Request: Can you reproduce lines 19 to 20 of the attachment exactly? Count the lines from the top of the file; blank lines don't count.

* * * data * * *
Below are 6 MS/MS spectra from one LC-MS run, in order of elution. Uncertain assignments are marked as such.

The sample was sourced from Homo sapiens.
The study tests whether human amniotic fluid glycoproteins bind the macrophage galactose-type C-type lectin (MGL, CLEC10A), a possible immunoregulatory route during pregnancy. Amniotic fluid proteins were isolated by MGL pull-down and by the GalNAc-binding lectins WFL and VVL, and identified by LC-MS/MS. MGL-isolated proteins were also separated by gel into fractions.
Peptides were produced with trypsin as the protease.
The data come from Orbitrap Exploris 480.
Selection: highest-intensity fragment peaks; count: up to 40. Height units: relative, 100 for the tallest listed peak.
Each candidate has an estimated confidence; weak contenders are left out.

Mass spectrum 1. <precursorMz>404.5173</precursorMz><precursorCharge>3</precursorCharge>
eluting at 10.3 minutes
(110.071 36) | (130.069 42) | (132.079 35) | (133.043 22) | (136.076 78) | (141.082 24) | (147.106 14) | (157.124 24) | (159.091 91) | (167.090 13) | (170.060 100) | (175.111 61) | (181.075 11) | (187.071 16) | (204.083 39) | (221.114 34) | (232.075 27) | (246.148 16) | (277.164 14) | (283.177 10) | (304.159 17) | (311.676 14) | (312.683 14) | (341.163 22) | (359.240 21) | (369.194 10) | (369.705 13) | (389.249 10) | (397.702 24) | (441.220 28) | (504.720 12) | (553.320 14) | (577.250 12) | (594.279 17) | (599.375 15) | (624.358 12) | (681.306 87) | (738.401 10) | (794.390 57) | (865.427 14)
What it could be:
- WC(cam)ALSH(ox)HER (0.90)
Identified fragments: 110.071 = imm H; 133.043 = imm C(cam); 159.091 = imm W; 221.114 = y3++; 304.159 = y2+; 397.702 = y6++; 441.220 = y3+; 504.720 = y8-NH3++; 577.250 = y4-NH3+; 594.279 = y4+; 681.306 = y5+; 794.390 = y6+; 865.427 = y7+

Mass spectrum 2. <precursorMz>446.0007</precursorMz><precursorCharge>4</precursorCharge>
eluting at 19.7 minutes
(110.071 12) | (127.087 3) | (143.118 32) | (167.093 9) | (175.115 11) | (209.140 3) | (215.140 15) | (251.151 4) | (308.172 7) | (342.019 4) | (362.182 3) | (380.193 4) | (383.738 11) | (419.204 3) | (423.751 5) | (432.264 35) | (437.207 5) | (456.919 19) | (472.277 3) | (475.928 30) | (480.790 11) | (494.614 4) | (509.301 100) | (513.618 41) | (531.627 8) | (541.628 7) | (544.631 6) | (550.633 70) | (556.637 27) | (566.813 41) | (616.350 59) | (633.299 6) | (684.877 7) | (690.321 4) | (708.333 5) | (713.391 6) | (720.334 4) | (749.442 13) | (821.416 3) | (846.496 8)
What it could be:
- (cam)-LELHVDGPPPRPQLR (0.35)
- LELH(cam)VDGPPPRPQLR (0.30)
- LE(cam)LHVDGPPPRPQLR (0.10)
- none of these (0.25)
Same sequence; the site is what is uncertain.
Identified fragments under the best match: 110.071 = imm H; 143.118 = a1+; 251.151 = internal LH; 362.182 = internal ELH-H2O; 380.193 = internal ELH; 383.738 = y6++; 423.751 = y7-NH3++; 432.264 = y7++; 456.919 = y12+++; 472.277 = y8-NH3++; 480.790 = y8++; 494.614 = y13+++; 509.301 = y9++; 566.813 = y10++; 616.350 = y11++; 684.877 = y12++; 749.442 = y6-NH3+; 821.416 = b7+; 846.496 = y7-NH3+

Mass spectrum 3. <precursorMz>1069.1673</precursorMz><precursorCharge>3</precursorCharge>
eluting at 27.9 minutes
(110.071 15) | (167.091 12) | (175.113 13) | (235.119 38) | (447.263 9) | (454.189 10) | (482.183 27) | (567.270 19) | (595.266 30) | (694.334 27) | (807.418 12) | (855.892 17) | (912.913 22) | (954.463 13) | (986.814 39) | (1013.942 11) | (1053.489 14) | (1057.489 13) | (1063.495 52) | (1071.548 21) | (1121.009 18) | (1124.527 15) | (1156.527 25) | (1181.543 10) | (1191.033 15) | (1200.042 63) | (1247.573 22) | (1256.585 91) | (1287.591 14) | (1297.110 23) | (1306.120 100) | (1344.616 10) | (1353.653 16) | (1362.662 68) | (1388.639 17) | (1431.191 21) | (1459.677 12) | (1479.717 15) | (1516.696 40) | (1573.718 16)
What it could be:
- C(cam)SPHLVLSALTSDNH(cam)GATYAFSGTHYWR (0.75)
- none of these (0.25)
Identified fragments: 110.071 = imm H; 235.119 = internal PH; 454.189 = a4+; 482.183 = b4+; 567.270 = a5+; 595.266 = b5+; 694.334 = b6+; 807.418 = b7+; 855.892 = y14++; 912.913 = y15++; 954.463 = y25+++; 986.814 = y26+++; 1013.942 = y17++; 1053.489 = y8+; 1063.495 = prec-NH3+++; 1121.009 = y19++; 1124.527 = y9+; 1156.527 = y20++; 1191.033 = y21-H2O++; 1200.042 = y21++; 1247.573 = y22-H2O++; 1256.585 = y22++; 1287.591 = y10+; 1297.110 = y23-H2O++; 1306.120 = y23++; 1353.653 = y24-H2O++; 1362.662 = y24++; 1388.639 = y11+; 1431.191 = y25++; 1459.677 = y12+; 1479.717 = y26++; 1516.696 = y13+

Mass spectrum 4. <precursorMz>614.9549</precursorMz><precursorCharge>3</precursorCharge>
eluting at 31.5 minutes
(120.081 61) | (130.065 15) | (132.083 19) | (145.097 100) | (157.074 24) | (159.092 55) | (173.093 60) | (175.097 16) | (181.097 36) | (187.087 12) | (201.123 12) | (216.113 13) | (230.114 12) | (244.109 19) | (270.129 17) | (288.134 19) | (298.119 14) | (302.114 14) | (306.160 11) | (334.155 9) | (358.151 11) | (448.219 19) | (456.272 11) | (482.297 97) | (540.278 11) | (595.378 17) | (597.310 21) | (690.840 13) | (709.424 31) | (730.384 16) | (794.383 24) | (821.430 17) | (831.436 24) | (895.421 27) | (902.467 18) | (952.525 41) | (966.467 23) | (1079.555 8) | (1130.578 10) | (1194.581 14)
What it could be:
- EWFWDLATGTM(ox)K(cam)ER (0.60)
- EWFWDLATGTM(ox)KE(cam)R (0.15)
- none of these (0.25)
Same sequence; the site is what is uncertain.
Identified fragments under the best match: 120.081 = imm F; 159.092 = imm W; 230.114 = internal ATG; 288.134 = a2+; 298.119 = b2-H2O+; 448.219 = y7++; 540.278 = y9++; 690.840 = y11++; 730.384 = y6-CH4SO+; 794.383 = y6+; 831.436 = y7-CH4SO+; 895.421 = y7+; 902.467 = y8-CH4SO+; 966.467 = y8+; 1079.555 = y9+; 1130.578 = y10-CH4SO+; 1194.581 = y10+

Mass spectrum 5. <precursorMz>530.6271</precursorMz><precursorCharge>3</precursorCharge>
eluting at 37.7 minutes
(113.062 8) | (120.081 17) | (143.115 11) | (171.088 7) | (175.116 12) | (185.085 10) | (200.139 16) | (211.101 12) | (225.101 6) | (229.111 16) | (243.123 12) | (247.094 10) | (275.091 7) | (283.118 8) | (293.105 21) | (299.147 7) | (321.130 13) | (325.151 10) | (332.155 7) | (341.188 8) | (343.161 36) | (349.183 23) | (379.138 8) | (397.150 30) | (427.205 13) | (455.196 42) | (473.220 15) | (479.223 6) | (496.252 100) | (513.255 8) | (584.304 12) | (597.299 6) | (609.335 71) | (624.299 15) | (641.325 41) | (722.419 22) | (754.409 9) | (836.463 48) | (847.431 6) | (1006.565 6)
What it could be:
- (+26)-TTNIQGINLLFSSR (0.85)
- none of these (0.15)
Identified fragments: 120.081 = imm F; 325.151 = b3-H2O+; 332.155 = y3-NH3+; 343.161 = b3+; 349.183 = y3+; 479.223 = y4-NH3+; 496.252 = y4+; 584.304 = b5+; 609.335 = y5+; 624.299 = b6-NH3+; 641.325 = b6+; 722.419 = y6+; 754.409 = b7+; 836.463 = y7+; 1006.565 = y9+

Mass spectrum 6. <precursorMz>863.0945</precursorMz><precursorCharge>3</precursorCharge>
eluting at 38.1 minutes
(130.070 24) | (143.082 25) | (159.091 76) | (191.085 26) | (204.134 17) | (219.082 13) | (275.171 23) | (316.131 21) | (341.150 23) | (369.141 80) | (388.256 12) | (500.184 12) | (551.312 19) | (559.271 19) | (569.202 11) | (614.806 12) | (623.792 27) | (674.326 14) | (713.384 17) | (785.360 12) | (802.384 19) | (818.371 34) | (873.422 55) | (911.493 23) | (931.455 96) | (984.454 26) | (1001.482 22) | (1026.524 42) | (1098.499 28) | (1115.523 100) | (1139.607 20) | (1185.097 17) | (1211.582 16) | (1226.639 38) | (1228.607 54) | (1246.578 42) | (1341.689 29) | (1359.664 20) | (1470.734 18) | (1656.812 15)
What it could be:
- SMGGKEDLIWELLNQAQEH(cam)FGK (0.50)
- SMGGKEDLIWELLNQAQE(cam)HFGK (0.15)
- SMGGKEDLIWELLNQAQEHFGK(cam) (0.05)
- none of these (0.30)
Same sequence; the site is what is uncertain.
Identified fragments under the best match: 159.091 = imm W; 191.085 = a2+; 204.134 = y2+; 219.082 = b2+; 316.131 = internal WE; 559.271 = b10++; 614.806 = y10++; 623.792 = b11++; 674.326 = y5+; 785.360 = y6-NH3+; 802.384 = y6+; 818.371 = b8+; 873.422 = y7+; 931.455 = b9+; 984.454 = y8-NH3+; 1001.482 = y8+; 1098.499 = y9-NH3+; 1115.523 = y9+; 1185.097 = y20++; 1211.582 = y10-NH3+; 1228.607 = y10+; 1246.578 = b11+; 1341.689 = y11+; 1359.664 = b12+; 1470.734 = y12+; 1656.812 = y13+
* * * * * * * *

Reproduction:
- LELH(cam)VDGPPPRPQLR (0.30)
- LE(cam)LHVDGPPPRPQLR (0.10)